UniProt release 15.6
Published July 28, 2009
Microsporidian polar tube: a molecular syringe in UniProtKB/Swiss-Prot
Microsporidia are ubiquitous, obligate intracellular spore-forming fungal parasites which infect a wide range of invertebrates and vertebrates. They are common pathogens responsible for opportunistic infections in immunodeficient humans, such as HIV-infected patients or patients being treated with immunosuppressive drugs. The most common microsporidian associated with AIDS is Enterocytozoon bieneusi which induces chronic diarrhea in HIV-infected individuals. However, since no animal model for E.bieneusi is available, most of the experimental studies on microsporidia have been carried out on Encephalitozoon cuniculi. This microsporidium, which commonly infects rodents, has also been reported to infect humans. Its complete proteome is available in UniProtKB.
Microsporidia are primitive organisms lacking fundamental organelles found in other eukaryotes, such as stacked Golgi apparatus, peroxisomes or mitochondria. However, they have a mitochondrial relic organelle called the mitosome which does not contain any DNA. As a result, to persist in the environment, they have to parasitize the cells of higher organisms.
How do they achieve their goal? The microsporidian intracellular developmental cycle leads to a terminal sporogenic phase producing small spores which are critical for their host-to-host transmission. The unicellular spores have a resistant wall protecting a mononucleate or binucleate sporoplasm (the infectious apparatus of the spore) and an extrusion apparatus consisting of a single polar tube with an anterior attachment complex. Once the target cell is recognized, the polar tube acts as a syringe: it pierces the host cell membrane and rapidly "injects" the sporoplasm into the host cell.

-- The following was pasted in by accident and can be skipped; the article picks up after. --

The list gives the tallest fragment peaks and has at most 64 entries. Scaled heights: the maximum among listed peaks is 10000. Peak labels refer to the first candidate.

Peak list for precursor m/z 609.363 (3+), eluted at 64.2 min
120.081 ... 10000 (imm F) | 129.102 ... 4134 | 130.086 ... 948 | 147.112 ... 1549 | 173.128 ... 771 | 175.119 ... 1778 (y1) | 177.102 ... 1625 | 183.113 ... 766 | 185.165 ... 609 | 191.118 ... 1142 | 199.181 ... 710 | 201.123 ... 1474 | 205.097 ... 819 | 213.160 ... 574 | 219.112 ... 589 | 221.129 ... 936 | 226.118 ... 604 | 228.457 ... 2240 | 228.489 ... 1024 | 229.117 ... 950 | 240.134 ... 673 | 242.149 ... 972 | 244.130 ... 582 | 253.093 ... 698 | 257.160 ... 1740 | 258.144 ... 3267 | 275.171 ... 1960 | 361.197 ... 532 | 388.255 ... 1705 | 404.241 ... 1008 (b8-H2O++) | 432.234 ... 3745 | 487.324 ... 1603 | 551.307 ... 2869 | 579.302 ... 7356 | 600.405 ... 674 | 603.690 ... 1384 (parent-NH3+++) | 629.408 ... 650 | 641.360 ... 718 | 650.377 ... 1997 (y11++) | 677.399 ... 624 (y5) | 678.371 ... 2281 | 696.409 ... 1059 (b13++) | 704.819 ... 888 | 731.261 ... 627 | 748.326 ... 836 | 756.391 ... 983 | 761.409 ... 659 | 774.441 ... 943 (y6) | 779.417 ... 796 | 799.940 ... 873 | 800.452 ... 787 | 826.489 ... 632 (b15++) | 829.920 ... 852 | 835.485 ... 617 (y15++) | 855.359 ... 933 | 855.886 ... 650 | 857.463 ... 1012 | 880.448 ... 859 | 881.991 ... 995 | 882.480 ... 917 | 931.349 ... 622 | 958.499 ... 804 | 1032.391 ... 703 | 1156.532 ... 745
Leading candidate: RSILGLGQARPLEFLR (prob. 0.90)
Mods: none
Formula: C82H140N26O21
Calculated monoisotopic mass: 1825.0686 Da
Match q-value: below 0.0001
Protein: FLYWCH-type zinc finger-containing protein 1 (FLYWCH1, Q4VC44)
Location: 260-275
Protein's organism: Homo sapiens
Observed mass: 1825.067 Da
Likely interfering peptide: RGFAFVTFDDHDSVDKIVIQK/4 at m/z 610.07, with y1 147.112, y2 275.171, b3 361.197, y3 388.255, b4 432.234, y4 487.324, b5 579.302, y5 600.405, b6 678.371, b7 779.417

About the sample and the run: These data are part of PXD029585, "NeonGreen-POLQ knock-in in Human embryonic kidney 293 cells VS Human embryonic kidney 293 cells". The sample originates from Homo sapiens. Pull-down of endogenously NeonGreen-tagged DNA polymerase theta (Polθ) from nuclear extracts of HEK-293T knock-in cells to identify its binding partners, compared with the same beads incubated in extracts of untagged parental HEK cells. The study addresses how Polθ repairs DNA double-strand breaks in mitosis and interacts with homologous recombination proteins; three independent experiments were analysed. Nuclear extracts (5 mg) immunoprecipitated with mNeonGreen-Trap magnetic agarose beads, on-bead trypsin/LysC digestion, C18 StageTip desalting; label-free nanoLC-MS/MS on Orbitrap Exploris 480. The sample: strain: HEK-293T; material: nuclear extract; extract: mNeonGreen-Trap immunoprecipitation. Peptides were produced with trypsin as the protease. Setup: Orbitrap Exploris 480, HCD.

3 polar tube proteins have been identified: PTP1, PTP2, and PTP3. The major polar tube protein, PTP1, accounts for at least 70% of the mass of the polar tube. Before the polar tube can act, the spore has to recognize the host cell and stick to its surface. This role is played by EnP1, which is involved in the adhesion of spores to host cell surface glycoaminoglycans. Orthologous proteins have been identified: EnP1, PTP1 and PTP2 in Encephalitozoon intestinalis and PTP1 and PTP2 in Encephalitozoon hellem. These 2 microsporidian species infect man and cause intestinal infections keratoconjunctivitis, and respiratory infections.
All these infectious proteins are available in UniProtKB with the following accession numbers:
Cross-references to CTD
Cross-references have been added to the Comparative Toxicogenomics Database, which elucidates molecular mechanisms by which environmental chemicals affect human disease. Chemical-gene/protein interactions and chemical- and gene-disease relationships are curated from the published literature, and integrated with diverse data to facilitate environmental health research.
CTD is available at http://ctd.mdibl.org/.
The format of the explicit links in the flat file is:
|Resource identifier||NCBI geneID.|
Q9YIC3: DR CTD; 395652; -.
Cross-references to Ensembl
We have changed the format of the cross-reference lines to Ensembl. The DR Ensembl lines have been extended in order to include identifiers for transcripts and peptides.
|Resource identifier||Ensembl unique identifier for a transcript.|
|Optional information 1||Ensembl unique identifier for a protein.|
|Optional information 2||Ensembl unique identifier for a gene.|
|Optional information 3||Species name.|
O43462: DR Ensembl; ENST00000379484; ENSP00000368798; ENSG00000012174; Homo sapiens.
Changes concerning keywords